There are some taller growing gardenias such as Gardenia magnifica or G. Professor Pucci.  And if you have lots of room and want something really different, grow the tall (to 3-4m,  South African gardenia called Gardenia thunbergia. 


Week 4: Sweet corn season

Want to know how to get kids to eat their vegies? Feed them sweet corn – it’s the vegie that kids most love.  Sweet corn is easy to grow but, if your kids are really keen, remember that each corn plant will only produce one or two cobs so you’ll need plenty of plants.

Corn likes a nice sunny spot with some protection from strong winds.  It also requires rich, fertile soil, which means preparing well beforehand by digging in lots of manure or compost and adding some quality fertiliser.  Dynamic Lifter PLUS Vegie Food would be a great fertiliser choice because it combines composted chicken manure with added nutrients.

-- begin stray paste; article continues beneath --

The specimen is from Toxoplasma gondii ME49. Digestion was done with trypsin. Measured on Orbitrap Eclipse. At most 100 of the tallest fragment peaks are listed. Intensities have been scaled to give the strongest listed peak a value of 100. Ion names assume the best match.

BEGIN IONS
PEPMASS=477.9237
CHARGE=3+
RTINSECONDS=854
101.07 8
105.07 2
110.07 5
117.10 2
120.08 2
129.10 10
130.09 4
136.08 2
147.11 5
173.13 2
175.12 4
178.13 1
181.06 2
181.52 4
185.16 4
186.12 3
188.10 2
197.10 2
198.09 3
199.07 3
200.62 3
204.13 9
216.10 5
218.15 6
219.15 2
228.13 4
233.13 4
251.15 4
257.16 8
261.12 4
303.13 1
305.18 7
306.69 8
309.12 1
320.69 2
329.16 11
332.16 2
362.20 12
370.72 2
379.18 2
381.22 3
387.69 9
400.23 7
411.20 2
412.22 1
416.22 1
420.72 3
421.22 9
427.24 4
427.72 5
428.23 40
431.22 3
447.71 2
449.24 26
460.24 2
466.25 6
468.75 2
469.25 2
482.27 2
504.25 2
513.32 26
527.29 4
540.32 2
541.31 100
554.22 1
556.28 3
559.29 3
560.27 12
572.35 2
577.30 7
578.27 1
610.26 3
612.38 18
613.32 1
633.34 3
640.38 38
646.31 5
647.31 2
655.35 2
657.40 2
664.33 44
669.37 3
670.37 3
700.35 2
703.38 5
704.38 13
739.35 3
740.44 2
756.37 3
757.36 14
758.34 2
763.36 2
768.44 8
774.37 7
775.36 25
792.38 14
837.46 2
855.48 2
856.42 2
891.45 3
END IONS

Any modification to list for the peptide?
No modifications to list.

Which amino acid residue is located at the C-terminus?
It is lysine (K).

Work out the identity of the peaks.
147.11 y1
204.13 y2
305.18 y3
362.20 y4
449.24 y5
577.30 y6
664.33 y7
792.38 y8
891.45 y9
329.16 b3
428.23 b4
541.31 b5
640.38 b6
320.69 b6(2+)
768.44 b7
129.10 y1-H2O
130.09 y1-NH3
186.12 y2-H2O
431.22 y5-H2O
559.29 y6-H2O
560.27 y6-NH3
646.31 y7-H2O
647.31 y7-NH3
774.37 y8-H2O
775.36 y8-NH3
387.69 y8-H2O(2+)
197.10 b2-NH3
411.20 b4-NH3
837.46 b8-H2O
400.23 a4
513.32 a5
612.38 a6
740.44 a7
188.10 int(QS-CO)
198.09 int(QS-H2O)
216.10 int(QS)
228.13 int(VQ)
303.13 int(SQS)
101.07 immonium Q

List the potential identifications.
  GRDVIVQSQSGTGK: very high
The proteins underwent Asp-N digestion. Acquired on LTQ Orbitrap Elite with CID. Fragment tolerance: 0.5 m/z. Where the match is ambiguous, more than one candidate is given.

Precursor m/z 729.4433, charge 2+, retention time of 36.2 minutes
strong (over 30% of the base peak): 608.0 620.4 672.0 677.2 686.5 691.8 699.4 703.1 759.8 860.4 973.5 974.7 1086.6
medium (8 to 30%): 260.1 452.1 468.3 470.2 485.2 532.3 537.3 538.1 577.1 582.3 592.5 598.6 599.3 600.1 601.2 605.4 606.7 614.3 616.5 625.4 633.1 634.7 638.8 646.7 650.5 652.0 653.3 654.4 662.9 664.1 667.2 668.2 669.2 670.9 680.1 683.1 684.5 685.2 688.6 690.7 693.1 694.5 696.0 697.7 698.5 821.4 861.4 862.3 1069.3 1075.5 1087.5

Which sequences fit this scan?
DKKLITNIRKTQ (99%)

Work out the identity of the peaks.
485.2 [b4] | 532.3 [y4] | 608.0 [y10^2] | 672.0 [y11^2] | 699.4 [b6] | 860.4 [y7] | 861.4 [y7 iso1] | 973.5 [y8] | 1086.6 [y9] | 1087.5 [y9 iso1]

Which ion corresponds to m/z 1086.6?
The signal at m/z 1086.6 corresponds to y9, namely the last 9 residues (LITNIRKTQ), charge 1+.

While corn is a heat loving plant that grows easily from seed, the seeds won’t germinate until the soil is warm.  This is why November’s the ideal month to sow in most areas.  Even then, the seeds can be a bit finicky so it’s often suggested to sow two seeds into the one hole.  This doubles your chances of successful germination and, if both seeds come up, the weaker of the two plants can be removed.  Plant more seeds every few weeks to ensure continuous cropping through the warm weather.

Yates has three varieties of sweet corn in its seed range.  Early Chief, with its bright yellow kernels, is the traditional favourite.  Honeysweet and Sun ’n’ Snow are supersweet varieties with a very high proportion of natural sugar in their cobs.  Sun ‘n’ Snow, with its mix of yellow and white kernels, is appropriately named.